Is Luxury a Thing of the Past?

Once upon a time, the distinction between mass-market fashion and luxury designer labels was clear and unmistakable. High-end brands promised personalized shopping experiences, exquisitely tailored garments, and the finest materials. However, in today’s whirlwind of fast fashion and fleeting micro-trends, even stalwarts like Gucci and Chanel struggle to assure consumers of timeless, durable products.

, Is Luxury a Thing of the Past?, Liminul Magazine
Photo: Tyrell Hampton/Courtesy of Gucci

Luxury fashion is upheld by four critical pillars: craftsmanship, exclusivity, design, and experience. Regrettably, many labels now seem to prioritize profit over these foundational elements.

, Is Luxury a Thing of the Past?, Liminul Magazine
Photo: Carl Van Vechten

Historically, purchasing from a luxury brand guaranteed an experience far removed from the fast fashion realm. The buyer could expect impeccable customer service, personalized fittings, and garments made with the highest quality materials. The allure of luxury was its promise of uniqueness and longevity, ensuring that pieces not only lasted but also transcended seasonal trends. As the fashion landscape has evolved, however, the lines between luxury and
mass-market fashion have blurred, prompting a reevaluation of what luxury truly means today. Fast fashion, notorious for its subpar quality, conditions consumers to expect flaws like holes, loose threads, and poor fit. These garments are produced under dismal conditions, prioritizing quantity over quality. Platforms like TikTok accelerate trend cycles, rendering many items obsolete after just a few wears. The fast-paced nature of social media means that trends come and go at breakneck speed, encouraging consumers to constantly update their wardrobes with
the latest fads, only to discard them shortly after.

In stark contrast, luxury fashion should exemplify superior craftsmanship and design, with materials chosen for durability, comfort, and timeless appeal. However, the reality often falls short. Know TheChain, which benchmarks corporate practices to identify forced labor, scored Prada at a dismal 5/100 and the LVMH conglomerate at 6/100. Despite their European origins, malpractice and abuse can occur globally. Even iconic items like Chanel’s classic bags have seen a decline in quality, with newer versions reportedly inferior to their vintage counterparts.
Consumers have noted that the leather, hardware, and stitching of vintage Chanel bags far surpass the quality of their modern counterparts, raising questions about the brand’s current manufacturing standards.

The illusion persists that high prices equate to superior production processes, but this often hinges more on brand reputation than actual quality. Labels have created the illusion that the price of the garment matches the production process when, in reality, it has more to do with brand reputation than quality. Just because something carries a hefty price tag doesn’t guarantee ethical or meticulous craftsmanship.

The rise of social media influencers has amplified the demand for luxury goods. Brands like Dior, Louis Vuitton, and Gucci now send gifts and event invitations to influencers in exchange for posts or videos. While commercials once dominated advertising strategies, the relatability and cost-effectiveness of internet personalities have proven far more impactful. This shift has democratized luxury consumption, eroding the exclusivity once intrinsic to high-end brands. It’s not that people have more money now than they did before; rather, they are more willing to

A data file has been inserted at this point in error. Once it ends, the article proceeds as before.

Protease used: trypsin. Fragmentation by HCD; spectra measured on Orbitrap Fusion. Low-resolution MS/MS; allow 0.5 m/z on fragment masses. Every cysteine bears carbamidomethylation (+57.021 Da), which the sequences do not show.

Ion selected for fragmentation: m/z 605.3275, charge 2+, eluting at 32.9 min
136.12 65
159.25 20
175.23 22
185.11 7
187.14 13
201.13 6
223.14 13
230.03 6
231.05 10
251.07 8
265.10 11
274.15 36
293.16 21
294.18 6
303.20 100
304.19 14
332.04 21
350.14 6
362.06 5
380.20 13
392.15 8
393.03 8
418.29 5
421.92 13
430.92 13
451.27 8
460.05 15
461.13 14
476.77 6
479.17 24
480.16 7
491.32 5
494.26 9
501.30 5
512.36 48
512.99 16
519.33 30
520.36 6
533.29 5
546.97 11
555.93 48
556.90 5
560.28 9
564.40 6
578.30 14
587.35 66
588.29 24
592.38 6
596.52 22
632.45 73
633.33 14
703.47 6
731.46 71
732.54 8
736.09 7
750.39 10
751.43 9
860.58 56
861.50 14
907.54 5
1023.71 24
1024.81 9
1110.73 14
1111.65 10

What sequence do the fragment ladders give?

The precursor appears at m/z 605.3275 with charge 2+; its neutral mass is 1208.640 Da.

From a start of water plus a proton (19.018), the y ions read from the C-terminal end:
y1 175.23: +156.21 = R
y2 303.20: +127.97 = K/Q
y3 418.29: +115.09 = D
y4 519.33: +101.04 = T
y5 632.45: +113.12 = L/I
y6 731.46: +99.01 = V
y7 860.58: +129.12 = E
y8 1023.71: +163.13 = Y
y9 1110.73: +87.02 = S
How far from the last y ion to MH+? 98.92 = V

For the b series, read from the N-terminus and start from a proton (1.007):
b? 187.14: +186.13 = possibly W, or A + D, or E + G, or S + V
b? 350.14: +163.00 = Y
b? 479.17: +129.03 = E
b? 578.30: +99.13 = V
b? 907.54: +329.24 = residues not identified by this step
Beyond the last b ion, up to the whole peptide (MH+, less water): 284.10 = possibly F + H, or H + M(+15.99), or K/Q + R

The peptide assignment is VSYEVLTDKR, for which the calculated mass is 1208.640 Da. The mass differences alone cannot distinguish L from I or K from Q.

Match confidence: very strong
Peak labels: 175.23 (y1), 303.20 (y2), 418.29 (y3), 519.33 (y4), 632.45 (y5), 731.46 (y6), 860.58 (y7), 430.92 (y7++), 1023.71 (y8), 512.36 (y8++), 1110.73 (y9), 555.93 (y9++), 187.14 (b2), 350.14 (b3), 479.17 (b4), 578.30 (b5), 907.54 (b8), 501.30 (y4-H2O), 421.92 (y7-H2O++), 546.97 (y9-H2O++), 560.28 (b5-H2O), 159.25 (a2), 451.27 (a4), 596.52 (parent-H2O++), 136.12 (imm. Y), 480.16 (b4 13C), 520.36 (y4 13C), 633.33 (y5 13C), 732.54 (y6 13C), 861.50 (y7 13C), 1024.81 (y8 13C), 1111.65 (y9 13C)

spend money on items they can’t afford if it means elevating their social standing. Increased consumer bases have also diluted the luxury shopping experience. Traditionally, purchasing a luxury item was a gratifying, escapist experience, complete with attentive sales associates, refreshments, and personalized service. Today, however, the sheer volume of consumers makes such individualized attention challenging, often compromising service quality
and diminishing the allure of shopping at high-end stores. Many instances of staff being rude towards clients, whether they buy something or not, have been reported, leading to strain within the consumer-producer relationship.

, Is Luxury a Thing of the Past?, Liminul Magazine
Photo: @best.dressed

Many brands have pivoted to elaborate pop-up stores to create memorable experiences, as seen with Maison Margiela and Gentle Monster’s collaboration at Haus Nowhere’s flagship store in Shanghai. These temporary, immersive installations strive to leave lasting impressions, compensating for the decline in traditional luxury retail experiences.

, Is Luxury a Thing of the Past?, Liminul Magazine
Photo: Haus Nowhere Shanghai

Rather than focusing on permanent locations, many brands have turned their attention towards elaborate pop-up stores that leave more of an impression. This collaboration between Maison Margiela and Gentle Monster at Haus Nowhere’s flagship store in Shanghai certainly made its mark.

Ultimately, what the media markets as ‘luxury’ often doesn’t represent the pinnacle of quality and service. True exclusivity and prestige—’stealth wealth’—remain hidden from the public eye, accessible only to the elite few. While the luxury market aimed at the general public faces an ongoing decline, the one percent will perpetually enjoy unparalleled quality in every facet of life.

, Is Luxury a Thing of the Past?, Liminul MagazineAnaïs-Aimée Rafaelsen is an artist and critic based in Toronto. Her work has been shown in exhibitions as well as featured in The Walrus. She is currently obtaining her BDes in Material Art and Design at OCAD University.